The Bulletin #216 is now available for download for SFWA members and participants of the 2021 Nebula Conference Online. Cover: “La Cantarita” by John Picacio This issue is special in more ways than one. Not only does it cover Winter/Spring 2021 and the 56th Nebula Awards®, it’s also the final issue edited by Michi Trota, […]
Posts Tagged ‘writing advice’
You become a writer by writing. You learn by damaging your ego, and giving more of yourself than you take. By a thousand revelations, by millions of words you improve.
Writing is a rewarding and fun gig, but finding the time to write can be a challenge. The only commodity an author has are her words, and the only way to produce that commodity is to get some quality butt-in-chair action. Contrary to urban legend, stories don’t write themselves or grow on Novel Trees. So how do you find the time to make the magic happen?
Surprise is one of the vital elements in story making precisely because it makes things unpredictable. It makes hope, fear, worry, and curiosity possible.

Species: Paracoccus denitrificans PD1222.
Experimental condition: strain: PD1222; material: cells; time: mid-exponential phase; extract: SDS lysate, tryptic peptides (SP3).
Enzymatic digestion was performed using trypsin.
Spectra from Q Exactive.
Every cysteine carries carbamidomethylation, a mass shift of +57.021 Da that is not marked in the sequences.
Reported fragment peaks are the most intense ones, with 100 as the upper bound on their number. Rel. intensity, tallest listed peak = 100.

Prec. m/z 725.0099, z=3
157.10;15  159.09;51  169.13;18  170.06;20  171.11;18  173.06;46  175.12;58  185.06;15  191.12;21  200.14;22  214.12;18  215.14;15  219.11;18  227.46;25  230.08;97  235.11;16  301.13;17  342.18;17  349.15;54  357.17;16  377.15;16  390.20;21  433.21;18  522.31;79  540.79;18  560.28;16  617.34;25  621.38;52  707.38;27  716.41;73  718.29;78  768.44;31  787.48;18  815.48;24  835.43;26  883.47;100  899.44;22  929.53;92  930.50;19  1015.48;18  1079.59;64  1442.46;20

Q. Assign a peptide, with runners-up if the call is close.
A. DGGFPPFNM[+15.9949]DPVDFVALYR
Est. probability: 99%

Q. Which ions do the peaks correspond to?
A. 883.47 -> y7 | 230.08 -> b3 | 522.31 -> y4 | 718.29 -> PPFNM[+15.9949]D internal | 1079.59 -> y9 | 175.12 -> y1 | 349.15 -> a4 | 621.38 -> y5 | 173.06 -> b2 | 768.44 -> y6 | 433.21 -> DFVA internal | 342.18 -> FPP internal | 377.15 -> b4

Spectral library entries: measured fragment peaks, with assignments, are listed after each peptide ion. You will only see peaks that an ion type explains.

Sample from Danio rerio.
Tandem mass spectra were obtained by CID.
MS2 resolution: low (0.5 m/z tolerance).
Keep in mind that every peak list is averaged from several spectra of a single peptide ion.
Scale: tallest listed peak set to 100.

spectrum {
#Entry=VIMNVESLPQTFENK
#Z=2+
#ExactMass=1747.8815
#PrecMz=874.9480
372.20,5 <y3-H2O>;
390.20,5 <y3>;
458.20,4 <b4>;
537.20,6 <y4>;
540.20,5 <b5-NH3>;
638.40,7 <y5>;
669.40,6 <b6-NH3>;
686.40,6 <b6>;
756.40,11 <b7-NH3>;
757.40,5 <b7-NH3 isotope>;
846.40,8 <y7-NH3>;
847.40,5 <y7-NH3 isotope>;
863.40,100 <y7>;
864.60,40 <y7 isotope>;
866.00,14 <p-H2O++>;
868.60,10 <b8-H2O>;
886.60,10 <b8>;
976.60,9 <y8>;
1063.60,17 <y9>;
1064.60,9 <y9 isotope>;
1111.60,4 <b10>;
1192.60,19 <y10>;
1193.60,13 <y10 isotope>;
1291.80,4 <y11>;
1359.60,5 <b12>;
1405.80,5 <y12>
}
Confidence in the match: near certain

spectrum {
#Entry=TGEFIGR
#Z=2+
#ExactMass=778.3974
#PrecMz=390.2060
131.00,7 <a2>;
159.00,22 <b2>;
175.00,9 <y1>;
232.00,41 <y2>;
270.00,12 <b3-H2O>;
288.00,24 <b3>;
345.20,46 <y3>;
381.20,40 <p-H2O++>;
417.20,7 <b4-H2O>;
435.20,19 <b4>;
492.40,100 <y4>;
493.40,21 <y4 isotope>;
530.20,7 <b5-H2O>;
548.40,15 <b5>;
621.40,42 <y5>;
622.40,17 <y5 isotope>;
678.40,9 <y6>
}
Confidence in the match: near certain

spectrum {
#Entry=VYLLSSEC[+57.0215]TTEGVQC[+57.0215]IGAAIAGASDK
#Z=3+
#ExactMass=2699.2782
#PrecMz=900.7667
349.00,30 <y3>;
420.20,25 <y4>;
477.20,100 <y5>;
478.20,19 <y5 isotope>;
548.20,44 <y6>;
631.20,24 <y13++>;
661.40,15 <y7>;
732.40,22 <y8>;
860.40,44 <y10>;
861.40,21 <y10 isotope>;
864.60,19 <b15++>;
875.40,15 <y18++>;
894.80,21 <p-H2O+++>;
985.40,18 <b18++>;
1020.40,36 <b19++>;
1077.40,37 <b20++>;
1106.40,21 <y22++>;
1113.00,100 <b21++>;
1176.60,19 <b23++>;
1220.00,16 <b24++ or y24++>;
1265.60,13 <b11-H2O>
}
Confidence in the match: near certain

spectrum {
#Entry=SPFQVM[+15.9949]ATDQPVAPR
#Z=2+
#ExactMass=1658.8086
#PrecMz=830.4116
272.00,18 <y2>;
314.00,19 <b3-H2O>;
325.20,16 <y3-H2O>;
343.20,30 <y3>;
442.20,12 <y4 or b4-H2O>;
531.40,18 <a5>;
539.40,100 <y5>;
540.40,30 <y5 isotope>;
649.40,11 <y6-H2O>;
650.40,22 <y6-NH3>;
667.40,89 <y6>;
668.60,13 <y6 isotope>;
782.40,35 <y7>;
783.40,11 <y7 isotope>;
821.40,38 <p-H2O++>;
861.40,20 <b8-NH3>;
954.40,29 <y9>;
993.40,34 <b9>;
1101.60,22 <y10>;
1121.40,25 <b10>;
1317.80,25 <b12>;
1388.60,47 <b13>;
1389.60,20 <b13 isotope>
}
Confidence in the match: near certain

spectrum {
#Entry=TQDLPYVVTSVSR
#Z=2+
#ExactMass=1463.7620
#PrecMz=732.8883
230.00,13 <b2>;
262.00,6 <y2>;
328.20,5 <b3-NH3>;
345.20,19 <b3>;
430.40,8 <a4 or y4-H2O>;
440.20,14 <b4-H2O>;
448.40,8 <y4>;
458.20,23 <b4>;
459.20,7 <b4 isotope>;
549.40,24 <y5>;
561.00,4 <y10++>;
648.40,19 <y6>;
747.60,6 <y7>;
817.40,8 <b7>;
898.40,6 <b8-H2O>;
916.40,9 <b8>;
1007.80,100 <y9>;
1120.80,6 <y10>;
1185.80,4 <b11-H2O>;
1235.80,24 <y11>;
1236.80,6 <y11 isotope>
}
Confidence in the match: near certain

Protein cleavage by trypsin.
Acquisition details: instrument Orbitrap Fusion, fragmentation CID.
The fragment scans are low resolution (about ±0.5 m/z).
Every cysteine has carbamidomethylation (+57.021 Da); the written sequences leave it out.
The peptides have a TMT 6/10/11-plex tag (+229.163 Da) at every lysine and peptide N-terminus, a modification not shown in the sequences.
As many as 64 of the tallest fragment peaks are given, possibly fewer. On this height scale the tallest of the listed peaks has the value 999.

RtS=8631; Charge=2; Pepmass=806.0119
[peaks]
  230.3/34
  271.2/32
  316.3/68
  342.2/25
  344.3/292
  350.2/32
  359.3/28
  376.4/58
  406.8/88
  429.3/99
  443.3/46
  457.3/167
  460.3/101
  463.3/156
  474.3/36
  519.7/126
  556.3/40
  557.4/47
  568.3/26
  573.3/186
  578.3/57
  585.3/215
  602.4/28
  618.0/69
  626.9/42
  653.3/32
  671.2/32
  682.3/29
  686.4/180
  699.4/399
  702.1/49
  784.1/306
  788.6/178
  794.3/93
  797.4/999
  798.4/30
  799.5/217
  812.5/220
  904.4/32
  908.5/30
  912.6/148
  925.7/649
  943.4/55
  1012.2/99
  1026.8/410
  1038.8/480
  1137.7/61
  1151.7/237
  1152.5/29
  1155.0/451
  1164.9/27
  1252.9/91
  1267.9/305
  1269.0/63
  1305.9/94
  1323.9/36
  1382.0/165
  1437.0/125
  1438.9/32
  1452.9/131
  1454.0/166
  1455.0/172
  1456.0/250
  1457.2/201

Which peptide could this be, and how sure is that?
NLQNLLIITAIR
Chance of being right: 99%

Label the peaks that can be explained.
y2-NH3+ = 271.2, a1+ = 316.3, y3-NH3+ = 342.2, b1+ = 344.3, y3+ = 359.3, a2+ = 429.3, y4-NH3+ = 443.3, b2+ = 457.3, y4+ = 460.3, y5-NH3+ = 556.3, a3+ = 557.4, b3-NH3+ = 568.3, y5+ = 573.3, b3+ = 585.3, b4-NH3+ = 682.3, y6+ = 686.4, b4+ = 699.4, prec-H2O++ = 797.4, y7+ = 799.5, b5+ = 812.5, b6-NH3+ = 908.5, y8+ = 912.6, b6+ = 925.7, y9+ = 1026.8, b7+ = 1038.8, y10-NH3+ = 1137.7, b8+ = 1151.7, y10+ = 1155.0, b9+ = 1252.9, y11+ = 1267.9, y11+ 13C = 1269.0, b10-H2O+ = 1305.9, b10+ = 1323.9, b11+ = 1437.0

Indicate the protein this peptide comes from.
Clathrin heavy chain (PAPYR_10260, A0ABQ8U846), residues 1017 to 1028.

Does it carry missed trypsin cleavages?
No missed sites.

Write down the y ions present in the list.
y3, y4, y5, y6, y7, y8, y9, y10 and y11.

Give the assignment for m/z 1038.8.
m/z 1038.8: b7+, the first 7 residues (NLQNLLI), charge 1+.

There’s nothing like writing during adolescence. The intensity, focus, and emotional strength that such a writer brings to her/his work is, like a map frozen in time, sharply delineated and can’t be captured except as a memory of once walking in those lands.
My daughter Athena was born in 1998, and once my wife completed her six-week maternity leave, I was and still am the stay-at-home parent, caring for our daughter Athena during the day. Along the way I’ve also managed to write a dozen books and literally thousands of articles and entries for magazines, newspapers, blogs and online sites. How have I managed to juggle kid-watching duties with writing work?
Inside of genre circles, “YA” seems to be taking hold as a catch-all term for anything written for anyone under 18. Since so many people use YA as a catch-all, it’s becoming a catch-all, so how children’s book industry people define the category doesn’t matter. Does it?
An important part of developing as a writer is learning when to trust your voice, and how to tell the difference between trusting your vision and being stubborn about something that doesn’t work.
When I consider trying to maintain my writing and care for human children, my head boggles. Others have done it, wresting time and space while caring for family. I decided to ask a small panel of talented writers and fellow SFWA members about how they did it
Literature is all about metaphors–analogies. One thing is like another. Much of literature works by saying, “This thing is like this other thing.” In secondary world stories, how do you handle metaphors?